primary production In ecology, primary production is the synthesis of organic compounds from atmospheric or aqueous carbon dioxide. It principally occurs through the process of photosynthesis, which uses light as its source of energy, but it also occurs through ch ...
from living phytoplankton, while animals living on or in the
ocean floor The ocean (also the sea or the world ocean) is the body of salt water which covers approximately 71% of the surface of the Earth.
ocean floor
feed on detritus or can switch to detritus feeding. The largest air-breathing survivors of the event,
crocodilian Crocodilia (or Crocodylia, both ) is an order Order or ORDER or Orders may refer to: * Orderliness Orderliness is associated with other qualities such as cleanliness Cleanliness is both the abstract state of being clean and free from germs, ...
s and champsosaurs, were semiaquatic and had access to detritus. Modern crocodilians can live as scavengers and can survive for months without food and go into hibernation when conditions are unfavorable, and their young are small, grow slowly, and feed largely on invertebrates and dead organisms or fragments of organisms for their first few years. These characteristics have been linked to crocodilian survival at the end of the Cretaceous.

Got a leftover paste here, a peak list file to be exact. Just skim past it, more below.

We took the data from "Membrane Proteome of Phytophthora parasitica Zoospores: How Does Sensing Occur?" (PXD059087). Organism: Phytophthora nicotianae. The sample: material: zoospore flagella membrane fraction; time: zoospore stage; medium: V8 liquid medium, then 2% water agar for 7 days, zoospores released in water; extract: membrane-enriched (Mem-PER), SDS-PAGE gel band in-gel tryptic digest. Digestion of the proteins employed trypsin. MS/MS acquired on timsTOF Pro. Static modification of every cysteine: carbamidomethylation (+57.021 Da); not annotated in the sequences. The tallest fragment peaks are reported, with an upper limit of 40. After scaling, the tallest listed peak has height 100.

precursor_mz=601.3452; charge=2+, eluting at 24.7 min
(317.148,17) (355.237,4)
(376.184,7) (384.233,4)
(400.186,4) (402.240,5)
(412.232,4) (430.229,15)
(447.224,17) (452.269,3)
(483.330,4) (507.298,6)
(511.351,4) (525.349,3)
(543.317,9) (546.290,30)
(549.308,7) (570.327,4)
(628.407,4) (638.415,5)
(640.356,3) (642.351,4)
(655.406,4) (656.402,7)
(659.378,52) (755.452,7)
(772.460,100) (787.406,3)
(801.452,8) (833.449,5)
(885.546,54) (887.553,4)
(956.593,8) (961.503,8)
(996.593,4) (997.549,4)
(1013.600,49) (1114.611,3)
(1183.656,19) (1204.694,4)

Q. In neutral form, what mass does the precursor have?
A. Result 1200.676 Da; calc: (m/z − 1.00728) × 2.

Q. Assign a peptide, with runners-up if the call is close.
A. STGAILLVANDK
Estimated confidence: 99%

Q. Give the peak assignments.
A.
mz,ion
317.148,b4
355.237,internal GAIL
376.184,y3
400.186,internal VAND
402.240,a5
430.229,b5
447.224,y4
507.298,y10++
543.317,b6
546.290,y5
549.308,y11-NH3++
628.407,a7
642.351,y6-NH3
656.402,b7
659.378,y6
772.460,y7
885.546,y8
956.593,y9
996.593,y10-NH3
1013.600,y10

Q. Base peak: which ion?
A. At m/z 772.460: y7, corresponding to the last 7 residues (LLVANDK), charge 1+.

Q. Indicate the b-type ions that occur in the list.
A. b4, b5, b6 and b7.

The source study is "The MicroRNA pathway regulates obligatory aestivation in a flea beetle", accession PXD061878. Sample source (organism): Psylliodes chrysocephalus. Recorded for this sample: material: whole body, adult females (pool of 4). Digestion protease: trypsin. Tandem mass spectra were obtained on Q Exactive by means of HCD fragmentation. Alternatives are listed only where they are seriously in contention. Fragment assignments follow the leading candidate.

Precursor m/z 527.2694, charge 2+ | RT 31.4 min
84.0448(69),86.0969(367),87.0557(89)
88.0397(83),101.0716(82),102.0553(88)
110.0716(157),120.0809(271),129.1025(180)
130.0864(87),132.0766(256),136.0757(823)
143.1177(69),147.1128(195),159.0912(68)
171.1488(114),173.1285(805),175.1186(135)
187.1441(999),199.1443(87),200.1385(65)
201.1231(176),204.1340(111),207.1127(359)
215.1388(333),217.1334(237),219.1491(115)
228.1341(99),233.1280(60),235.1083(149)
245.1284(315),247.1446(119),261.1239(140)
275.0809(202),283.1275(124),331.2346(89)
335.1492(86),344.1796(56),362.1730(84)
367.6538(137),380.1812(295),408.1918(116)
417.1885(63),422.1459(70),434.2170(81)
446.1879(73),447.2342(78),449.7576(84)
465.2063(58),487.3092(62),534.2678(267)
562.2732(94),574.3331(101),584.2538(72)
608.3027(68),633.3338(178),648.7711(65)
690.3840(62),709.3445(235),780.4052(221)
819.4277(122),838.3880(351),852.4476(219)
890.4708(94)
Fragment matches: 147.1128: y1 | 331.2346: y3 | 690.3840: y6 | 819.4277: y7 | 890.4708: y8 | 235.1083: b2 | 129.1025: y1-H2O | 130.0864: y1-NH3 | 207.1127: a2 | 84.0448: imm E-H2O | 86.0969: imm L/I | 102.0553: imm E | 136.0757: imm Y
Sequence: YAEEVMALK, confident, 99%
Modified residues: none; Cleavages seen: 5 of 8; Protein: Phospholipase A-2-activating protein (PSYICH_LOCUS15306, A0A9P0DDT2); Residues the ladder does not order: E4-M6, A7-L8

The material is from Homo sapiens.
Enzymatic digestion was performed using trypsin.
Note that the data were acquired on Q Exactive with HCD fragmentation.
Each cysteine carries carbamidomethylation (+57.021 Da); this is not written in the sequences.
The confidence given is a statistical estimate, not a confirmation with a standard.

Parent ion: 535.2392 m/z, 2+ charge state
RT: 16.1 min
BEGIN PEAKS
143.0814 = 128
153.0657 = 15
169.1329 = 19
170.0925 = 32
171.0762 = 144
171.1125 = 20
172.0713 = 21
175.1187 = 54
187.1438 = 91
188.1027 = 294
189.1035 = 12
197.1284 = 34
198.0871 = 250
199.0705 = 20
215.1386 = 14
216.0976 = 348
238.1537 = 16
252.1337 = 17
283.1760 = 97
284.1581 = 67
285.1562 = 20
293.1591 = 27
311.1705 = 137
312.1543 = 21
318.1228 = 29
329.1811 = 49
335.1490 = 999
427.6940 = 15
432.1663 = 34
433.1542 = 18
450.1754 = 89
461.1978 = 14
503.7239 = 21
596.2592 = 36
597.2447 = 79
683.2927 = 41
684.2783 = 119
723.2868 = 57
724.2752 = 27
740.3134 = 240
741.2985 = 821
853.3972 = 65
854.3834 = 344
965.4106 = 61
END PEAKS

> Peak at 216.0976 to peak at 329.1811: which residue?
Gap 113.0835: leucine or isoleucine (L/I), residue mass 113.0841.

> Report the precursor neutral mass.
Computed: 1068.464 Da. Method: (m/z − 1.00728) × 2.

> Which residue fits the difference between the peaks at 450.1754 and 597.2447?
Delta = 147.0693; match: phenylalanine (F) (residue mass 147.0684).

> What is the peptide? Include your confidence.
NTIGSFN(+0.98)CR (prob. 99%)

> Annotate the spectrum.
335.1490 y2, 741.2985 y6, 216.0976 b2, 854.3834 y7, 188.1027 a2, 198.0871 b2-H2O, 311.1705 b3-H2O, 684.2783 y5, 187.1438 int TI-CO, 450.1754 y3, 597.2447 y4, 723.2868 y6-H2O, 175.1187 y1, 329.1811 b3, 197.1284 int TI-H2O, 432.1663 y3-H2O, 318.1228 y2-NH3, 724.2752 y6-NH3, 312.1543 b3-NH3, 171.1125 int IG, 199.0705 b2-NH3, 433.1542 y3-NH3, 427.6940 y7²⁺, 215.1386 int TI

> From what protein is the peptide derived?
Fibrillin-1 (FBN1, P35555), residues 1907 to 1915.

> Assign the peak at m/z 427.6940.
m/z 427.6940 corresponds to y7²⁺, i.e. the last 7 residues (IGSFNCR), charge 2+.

Geologic formations

The high sea level and warm climate of the Cretaceous meant large areas of the continents were covered by warm, shallow seas, providing habitat for many marine organisms. The Cretaceous was named for the extensive chalk deposits of this age in Europe, but in many parts of the world, the deposits from the Cretaceous are of
marine Marine is an adjective meaning of or pertaining to the sea or ocean The ocean (also the sea or the world ocean) is the body of salt water which covers approximately 71% of the surface of the Earth.